The Ministry of Economy and Finance and the Bank of Korea (BOK) estimated this year's growth rate at 1.6 percent and 1.7 percent, respectively. These figures are lower than the International Monetary Fund's 2.0 percent projection for the Korean economy and the OECD's 1.8 percent.
The Asian Development Bank (ADB) even came up with a much lower figure of 1.5 percent.
The gloomy projections reflected the fact that the economic situation is aggravating due to runaway inflation, higher interest rates, and a global economic downturn.
The downside risks include a move by the U.S. Federal Reserve to raise its key interest rate further to tame inflation. The high prices of oil and gas as well as other natural resources are also feared to weigh on the economy.
Some economists are even doubtful if the Korean economy can achieve a 1 percent level growth in 2023, considering a set of negative factors such as the prolonged Russian war with Ukraine and the intensifying strategic rivalry between the U.S. and China.
They expressed worries about the country's trade deficit which snowballed to $47.2 billion last year, compared with a trade surplus of $29.4 billion in 2021, according to the Ministry of Trade, Industry and Energy.
The shortfall came despite a solid growth of exports which hit an all-time high of $683.9 billion, up 6.1 percent from 2021, boosted by rising overseas shipments of semiconductors, automobiles, secondary batteries, and petrochemical products.
The trade ministry predicted that the country's exports will decrease 4.1 percent year-on-year in 2023 due to a sluggish global trade, particularly an expected slowdown in the semiconductor industry amid the worldwide economic slump.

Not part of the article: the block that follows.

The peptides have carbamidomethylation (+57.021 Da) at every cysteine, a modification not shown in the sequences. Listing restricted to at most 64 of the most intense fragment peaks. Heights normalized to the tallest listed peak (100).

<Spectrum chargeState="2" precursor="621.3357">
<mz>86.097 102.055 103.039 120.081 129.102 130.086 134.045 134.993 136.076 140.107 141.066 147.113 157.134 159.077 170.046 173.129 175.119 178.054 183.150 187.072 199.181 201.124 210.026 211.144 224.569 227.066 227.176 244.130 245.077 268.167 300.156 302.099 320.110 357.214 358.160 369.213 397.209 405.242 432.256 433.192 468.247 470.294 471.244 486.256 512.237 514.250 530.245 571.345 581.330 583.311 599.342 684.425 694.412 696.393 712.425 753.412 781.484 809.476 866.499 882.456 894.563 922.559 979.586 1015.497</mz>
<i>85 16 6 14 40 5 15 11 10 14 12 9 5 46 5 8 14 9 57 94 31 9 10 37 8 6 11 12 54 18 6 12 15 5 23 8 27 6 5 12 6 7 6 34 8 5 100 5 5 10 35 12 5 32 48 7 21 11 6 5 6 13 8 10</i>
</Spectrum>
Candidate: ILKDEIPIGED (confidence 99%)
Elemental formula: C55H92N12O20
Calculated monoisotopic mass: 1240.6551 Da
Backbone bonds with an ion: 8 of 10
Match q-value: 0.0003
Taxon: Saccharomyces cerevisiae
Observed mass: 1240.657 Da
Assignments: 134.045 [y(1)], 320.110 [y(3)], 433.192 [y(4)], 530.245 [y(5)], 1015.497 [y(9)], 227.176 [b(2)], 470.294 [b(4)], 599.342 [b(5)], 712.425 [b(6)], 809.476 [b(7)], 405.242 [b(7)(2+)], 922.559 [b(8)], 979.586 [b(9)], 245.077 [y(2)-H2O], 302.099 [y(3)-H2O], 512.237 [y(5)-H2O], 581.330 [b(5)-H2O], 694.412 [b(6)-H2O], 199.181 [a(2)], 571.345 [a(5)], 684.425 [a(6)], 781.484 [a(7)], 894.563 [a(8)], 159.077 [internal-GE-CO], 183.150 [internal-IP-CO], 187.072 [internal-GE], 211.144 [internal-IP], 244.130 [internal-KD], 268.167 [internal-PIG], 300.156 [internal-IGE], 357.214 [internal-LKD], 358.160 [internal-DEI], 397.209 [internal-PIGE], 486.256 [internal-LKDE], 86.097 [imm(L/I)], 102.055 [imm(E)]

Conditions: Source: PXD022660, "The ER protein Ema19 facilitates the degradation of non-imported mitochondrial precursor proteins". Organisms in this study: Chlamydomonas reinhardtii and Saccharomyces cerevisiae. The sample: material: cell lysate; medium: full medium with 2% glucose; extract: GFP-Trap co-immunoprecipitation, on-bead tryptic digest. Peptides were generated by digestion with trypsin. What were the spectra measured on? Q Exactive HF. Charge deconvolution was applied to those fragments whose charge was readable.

Forecasting that the economy will grow by 1.8 percent this year, the Korea Development Institute (KDI), a state-funded think tank, said that there are growing possibility of an economic downturn due to a reduction in exports, the growth engine of the country's economy.
Businesses are much gloomier about the economic outlook. According to a survey of 2,254 manufacturing firms conducted by the Korea Chamber of Commerce and Industry (KCCI), the economy is likely to expand by a mere 1.16 percent.
In a recent interview with The Aju Business Daily, Jun Kwang-woo, chairman and CEO of the Institute for Global Economics, warned of stagflation, a simultaneous phenomenon of stagnation and inflation, which he said is taking place at home and abroad.
He said that in the short term, South Korea needs to focus on heading off a looming crisis. He added that at the same time it is imperative for the country to regain economic strength by improving its national competitiveness in the medium and long term.
Yonsei University economics professor Sung Tae-yoon said that it is necessary for the BOK to hike its benchmark interest rate to bring soaring consumer prices under control. However, he was worried that a higher rate could put more downward pressure on the economy.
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